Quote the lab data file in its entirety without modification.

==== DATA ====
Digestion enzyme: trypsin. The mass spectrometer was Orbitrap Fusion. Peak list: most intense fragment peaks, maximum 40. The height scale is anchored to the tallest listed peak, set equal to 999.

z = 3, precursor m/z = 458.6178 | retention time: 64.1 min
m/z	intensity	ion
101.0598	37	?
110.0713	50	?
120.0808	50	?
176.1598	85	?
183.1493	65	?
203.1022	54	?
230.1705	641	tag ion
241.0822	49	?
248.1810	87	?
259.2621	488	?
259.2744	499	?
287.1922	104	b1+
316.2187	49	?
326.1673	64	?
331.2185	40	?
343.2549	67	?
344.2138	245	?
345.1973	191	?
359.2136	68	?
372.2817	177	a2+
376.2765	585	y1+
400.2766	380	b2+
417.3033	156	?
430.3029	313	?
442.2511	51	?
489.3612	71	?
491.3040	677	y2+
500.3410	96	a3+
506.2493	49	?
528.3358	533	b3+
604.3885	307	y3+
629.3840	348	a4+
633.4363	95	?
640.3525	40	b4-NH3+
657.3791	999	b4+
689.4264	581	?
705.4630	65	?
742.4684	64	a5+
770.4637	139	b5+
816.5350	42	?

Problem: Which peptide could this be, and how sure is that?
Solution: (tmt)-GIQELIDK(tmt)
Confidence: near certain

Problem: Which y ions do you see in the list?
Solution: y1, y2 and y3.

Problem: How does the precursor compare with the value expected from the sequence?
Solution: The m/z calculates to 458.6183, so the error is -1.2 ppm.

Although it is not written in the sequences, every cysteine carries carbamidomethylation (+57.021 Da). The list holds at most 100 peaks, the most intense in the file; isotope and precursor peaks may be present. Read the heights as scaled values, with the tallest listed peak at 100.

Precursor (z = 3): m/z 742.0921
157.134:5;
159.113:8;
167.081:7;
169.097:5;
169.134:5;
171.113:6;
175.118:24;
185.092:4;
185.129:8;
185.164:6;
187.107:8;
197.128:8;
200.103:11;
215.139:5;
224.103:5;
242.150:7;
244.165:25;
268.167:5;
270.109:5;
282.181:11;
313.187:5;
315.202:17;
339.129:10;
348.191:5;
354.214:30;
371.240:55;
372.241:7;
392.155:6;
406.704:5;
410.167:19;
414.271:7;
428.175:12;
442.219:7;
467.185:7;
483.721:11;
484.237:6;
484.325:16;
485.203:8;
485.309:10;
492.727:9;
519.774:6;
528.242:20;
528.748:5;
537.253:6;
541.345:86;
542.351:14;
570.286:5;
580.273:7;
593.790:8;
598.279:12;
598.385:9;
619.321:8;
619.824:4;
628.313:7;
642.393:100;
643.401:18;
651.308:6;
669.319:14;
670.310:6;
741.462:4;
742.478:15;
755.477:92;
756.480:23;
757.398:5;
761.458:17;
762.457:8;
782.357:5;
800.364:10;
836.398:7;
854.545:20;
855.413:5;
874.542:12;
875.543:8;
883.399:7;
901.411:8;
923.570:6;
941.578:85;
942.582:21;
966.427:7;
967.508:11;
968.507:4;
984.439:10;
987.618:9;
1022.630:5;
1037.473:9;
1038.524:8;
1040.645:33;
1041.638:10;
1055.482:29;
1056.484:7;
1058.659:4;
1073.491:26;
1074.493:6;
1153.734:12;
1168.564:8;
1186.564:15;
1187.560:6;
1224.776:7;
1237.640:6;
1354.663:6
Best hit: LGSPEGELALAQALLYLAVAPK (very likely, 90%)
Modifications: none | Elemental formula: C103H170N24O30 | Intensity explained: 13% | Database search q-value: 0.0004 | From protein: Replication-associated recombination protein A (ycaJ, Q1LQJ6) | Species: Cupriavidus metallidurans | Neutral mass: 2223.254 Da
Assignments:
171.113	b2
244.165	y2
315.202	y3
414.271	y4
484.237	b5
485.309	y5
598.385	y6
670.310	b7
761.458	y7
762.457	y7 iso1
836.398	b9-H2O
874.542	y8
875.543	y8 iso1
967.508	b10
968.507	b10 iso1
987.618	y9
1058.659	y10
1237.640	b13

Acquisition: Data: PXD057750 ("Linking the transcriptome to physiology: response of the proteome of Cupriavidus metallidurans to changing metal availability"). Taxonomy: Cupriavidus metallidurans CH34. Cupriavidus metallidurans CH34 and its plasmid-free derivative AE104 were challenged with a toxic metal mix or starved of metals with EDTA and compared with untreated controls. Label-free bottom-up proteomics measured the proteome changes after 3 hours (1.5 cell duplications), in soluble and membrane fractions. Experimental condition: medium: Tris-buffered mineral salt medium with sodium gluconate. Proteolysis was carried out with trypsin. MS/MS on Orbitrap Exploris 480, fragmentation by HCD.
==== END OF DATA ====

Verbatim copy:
Digestion enzyme: trypsin. The mass spectrometer was Orbitrap Fusion. Peak list: most intense fragment peaks, maximum 40. The height scale is anchored to the tallest listed peak, set equal to 999.

z = 3, precursor m/z = 458.6178 | retention time: 64.1 min
m/z	intensity	ion
101.0598	37	?
110.0713	50	?
120.0808	50	?
176.1598	85	?
183.1493	65	?
203.1022	54	?
230.1705	641	tag ion
241.0822	49	?
248.1810	87	?
259.2621	488	?
259.2744	499	?
287.1922	104	b1+
316.2187	49	?
326.1673	64	?
331.2185	40	?
343.2549	67	?
344.2138	245	?
345.1973	191	?
359.2136	68	?
372.2817	177	a2+
376.2765	585	y1+
400.2766	380	b2+
417.3033	156	?
430.3029	313	?
442.2511	51	?
489.3612	71	?
491.3040	677	y2+
500.3410	96	a3+
506.2493	49	?
528.3358	533	b3+
604.3885	307	y3+
629.3840	348	a4+
633.4363	95	?
640.3525	40	b4-NH3+
657.3791	999	b4+
689.4264	581	?
705.4630	65	?
742.4684	64	a5+
770.4637	139	b5+
816.5350	42	?

Problem: Which peptide could this be, and how sure is that?
Solution: (tmt)-GIQELIDK(tmt)
Confidence: near certain

Problem: Which y ions do you see in the list?
Solution: y1, y2 and y3.

Problem: How does the precursor compare with the value expected from the sequence?
Solution: The m/z calculates to 458.6183, so the error is -1.2 ppm.

Although it is not written in the sequences, every cysteine carries carbamidomethylation (+57.021 Da). The list holds at most 100 peaks, the most intense in the file; isotope and precursor peaks may be present. Read the heights as scaled values, with the tallest listed peak at 100.

Precursor (z = 3): m/z 742.0921
157.134:5;
159.113:8;
167.081:7;
169.097:5;
169.134:5;
171.113:6;
175.118:24;
185.092:4;
185.129:8;
185.164:6;
187.107:8;
197.128:8;
200.103:11;
215.139:5;
224.103:5;
242.150:7;
244.165:25;
268.167:5;
270.109:5;
282.181:11;
313.187:5;
315.202:17;
339.129:10;
348.191:5;
354.214:30;
371.240:55;
372.241:7;
392.155:6;
406.704:5;
410.167:19;
414.271:7;
428.175:12;
442.219:7;
467.185:7;
483.721:11;
484.237:6;
484.325:16;
485.203:8;
485.309:10;
492.727:9;
519.774:6;
528.242:20;
528.748:5;
537.253:6;
541.345:86;
542.351:14;
570.286:5;
580.273:7;
593.790:8;
598.279:12;
598.385:9;
619.321:8;
619.824:4;
628.313:7;
642.393:100;
643.401:18;
651.308:6;
669.319:14;
670.310:6;
741.462:4;
742.478:15;
755.477:92;
756.480:23;
757.398:5;
761.458:17;
762.457:8;
782.357:5;
800.364:10;
836.398:7;
854.545:20;
855.413:5;
874.542:12;
875.543:8;
883.399:7;
901.411:8;
923.570:6;
941.578:85;
942.582:21;
966.427:7;
967.508:11;
968.507:4;
984.439:10;
987.618:9;
1022.630:5;
1037.473:9;
1038.524:8;
1040.645:33;
1041.638:10;
1055.482:29;
1056.484:7;
1058.659:4;
1073.491:26;
1074.493:6;
1153.734:12;
1168.564:8;
1186.564:15;
1187.560:6;
1224.776:7;
1237.640:6;
1354.663:6
Best hit: LGSPEGELALAQALLYLAVAPK (very likely, 90%)
Modifications: none | Elemental formula: C103H170N24O30 | Intensity explained: 13% | Database search q-value: 0.0004 | From protein: Replication-associated recombination protein A (ycaJ, Q1LQJ6) | Species: Cupriavidus metallidurans | Neutral mass: 2223.254 Da
Assignments:
171.113	b2
244.165	y2
315.202	y3
414.271	y4
484.237	b5
485.309	y5
598.385	y6
670.310	b7
761.458	y7
762.457	y7 iso1
836.398	b9-H2O
874.542	y8
875.543	y8 iso1
967.508	b10
968.507	b10 iso1
987.618	y9
1058.659	y10
1237.640	b13

Acquisition: Data: PXD057750 ("Linking the transcriptome to physiology: response of the proteome of Cupriavidus metallidurans to changing metal availability"). Taxonomy: Cupriavidus metallidurans CH34. Cupriavidus metallidurans CH34 and its plasmid-free derivative AE104 were challenged with a toxic metal mix or starved of metals with EDTA and compared with untreated controls. Label-free bottom-up proteomics measured the proteome changes after 3 hours (1.5 cell duplications), in soluble and membrane fractions. Experimental condition: medium: Tris-buffered mineral salt medium with sodium gluconate. Proteolysis was carried out with trypsin. MS/MS on Orbitrap Exploris 480, fragmentation by HCD.